Wednesday, May 8, 2013

How to Approach A Daunting Art Project

Have you ever been faced with a task that seems so large you feel as if you're destined to fail? I think we've all been there at one time or another. In fact I think that's how many projects start. Or probably more unfortunately, it's how many projects don't start. We become so afraid of failure that we won't step up toe to toe with the fear and we never start.

I'm there right this very minute. I'm jumpy, jittery and nervous. My heart rate is up as I think about how I'm going pull this off without failing. I'm looking at a nearly blank piece of paper with a small figure sketched on it and am wondering how I'm going to make an alien creature look realistic hanging from beneath a stairwell. To everyone else, it might seem like I'm overplaying the situation. So what if it looks horrible someone might think. But remember, art is a representation of our internal self in ways. If we feel as if the art work fails, it has a tendency to make us think we failed personally. So it's important to get it right. That means the pressure is on and it's quite tense. I'm standing before a huge mountain I've never climbed before. How do I achieve this seemingly daunting and impossible task? One step at a time, that's how.

Fear and it's side effect procrastination are the first foes to defeat. So how do we deal with the fear? For me, the I have to remember is to stay positive and confident. It's far too easy to derail my own success by giving up before I even start. If I focus on what I can't do, I'm not going to get started on the things I can do. And initially, without any prototypes or other tests, there will be much that I don't know how to handle. It leaves me in a state where it looks impossible. But there are other ways to look at the problem.

There is value in recognizing what I can't do. It provides me with a list of problems I need to think about. After making a simple list of the overall goals, I start by breaking the problem down into manageable chunks. It's the divide and conquer method. If the overall problem is too complex as a whole, subdivide it into smaller and smaller units of work until you can say, "Okay, I've done something like that before."

Sometimes the problem is figuring out what has to be done work-wise. You look at things and go,
"Where do I start?" Again, we can simplify. Remove unnecessary details. At least for now. Look at the target goal. Study your subject from every possible angle. Then make some sketches. I don't care if they're crappy sketches. Just get some ideas down to start the brain thinking. My first sketch was horrible. If you look to the picture at the right, you can see it didn't incorporate any scene details. It was just a poorly posed alien.  Still, it's a start.

By the way, that initial poorly drawn sketch tells me a lot more than one might think. The rapid fire nature of sketching it out forced me to minimize details while still making it recognizable. I can now look at it and ask myself where did I put more details? The head and the tail. Why? Because they are part of what makes this look different from a lizard or a cat. These are things I will want to focus on more later though. For now, I need to draw out some bigger sketches of the scene so that I know where I want to go with this.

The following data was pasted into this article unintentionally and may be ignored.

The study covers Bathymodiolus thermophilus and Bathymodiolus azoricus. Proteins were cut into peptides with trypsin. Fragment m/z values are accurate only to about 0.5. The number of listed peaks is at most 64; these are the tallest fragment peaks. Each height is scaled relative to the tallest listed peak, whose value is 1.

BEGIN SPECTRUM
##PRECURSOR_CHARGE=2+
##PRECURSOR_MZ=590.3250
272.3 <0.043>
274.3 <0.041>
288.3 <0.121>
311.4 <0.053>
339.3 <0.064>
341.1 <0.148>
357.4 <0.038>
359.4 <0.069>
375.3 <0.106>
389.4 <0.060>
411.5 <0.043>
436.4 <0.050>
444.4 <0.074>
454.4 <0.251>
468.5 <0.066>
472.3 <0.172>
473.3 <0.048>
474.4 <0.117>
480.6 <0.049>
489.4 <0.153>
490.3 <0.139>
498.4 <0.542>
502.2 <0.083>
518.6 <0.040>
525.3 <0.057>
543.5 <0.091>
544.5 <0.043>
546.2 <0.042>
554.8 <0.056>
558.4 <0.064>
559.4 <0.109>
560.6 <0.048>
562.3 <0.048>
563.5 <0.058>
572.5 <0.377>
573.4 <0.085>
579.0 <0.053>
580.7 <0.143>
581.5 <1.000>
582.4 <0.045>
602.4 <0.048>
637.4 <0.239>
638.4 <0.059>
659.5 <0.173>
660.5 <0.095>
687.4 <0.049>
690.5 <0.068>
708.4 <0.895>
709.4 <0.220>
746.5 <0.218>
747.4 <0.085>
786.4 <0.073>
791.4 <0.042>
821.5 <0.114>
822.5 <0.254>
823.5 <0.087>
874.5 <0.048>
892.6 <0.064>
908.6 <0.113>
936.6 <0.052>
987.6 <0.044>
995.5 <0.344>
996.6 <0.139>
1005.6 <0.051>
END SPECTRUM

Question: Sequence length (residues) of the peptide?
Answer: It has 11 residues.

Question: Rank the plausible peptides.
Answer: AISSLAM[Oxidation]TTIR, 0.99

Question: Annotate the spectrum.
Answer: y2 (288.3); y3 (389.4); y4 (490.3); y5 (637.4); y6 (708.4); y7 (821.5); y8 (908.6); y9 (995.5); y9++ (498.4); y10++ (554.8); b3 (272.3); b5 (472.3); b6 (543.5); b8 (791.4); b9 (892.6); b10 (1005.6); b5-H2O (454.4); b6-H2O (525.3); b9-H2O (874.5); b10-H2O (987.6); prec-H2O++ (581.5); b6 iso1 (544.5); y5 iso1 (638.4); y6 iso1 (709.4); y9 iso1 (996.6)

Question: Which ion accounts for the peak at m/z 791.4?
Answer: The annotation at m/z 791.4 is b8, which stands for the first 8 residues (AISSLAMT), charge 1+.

Now that I have a preliminary sketch, it's time to make more detailed sketches. Don't skimp here. This is my weakest point too as I haven't practiced drawing for ages. I'm rusty but that won't stop me. It simply means I'll have to expend some effort to draw a more detailed arrangement. Now I can look at the picture of the stairwell and think about how I would build an alien to hang upside down. How will it neck twist so we can see it glaring at us as its about to pounce? What about it's tail? It's claws too? If I can't visualize it, then what I need to do is find a model of something I can pose. It will be more abstract of course using some other model of a creature with four limbs to help to show how a skeleton should be posed but that's okay. It's the pose we need to understand initially.

Other ideas are to go find something that creeps around in those kinds of situations and study it. Remotely similar real life examples do wonders for helping us visualize the imaginary. Even if they aren't exact matches, they give us something tangible to look at. In my case, maybe a dog or cat can provide an example of something flexible. A cat is a good model because it is slinky like the alien. In the original movie, the alien moved slow but very nimbly like a cat. They both have tails and four limbs to. And furthermore, they both can twist in unusual ways. The alien did a fine job of being a contortionist. All I have to do is think about the ventilation system scene from the movie to realize how flexible it was.

I'll look for a cat-like armature so that I can try to pose it in a hanging scenario. I can try out an armature arrangement to see if it looks close enough. If it doesn't work as expected, then I try something else. But what if I can't even find a cat-like armature figure I can pose? Then make one of course. A few dowels and some wire will work. It's not perfect but a stick figure shows the basics. More than likely, that's the route I'll have to go anyway as I won't have much time to hunt for a store bought armature. Besides, making an armature is a good skill to possess when making fantastical creatures that don't exist in reality. We build up a  remotely similar stick figure of it so we can see it in motion.

So in summary, I've gone through the initial process of story-boarding ideas, selecting one of the ideas to make and where it will be displayed. The next two steps will be to provide in-depth sketches of what the finalized idea should look like as well as making an armature of the primary subject for posing. More later.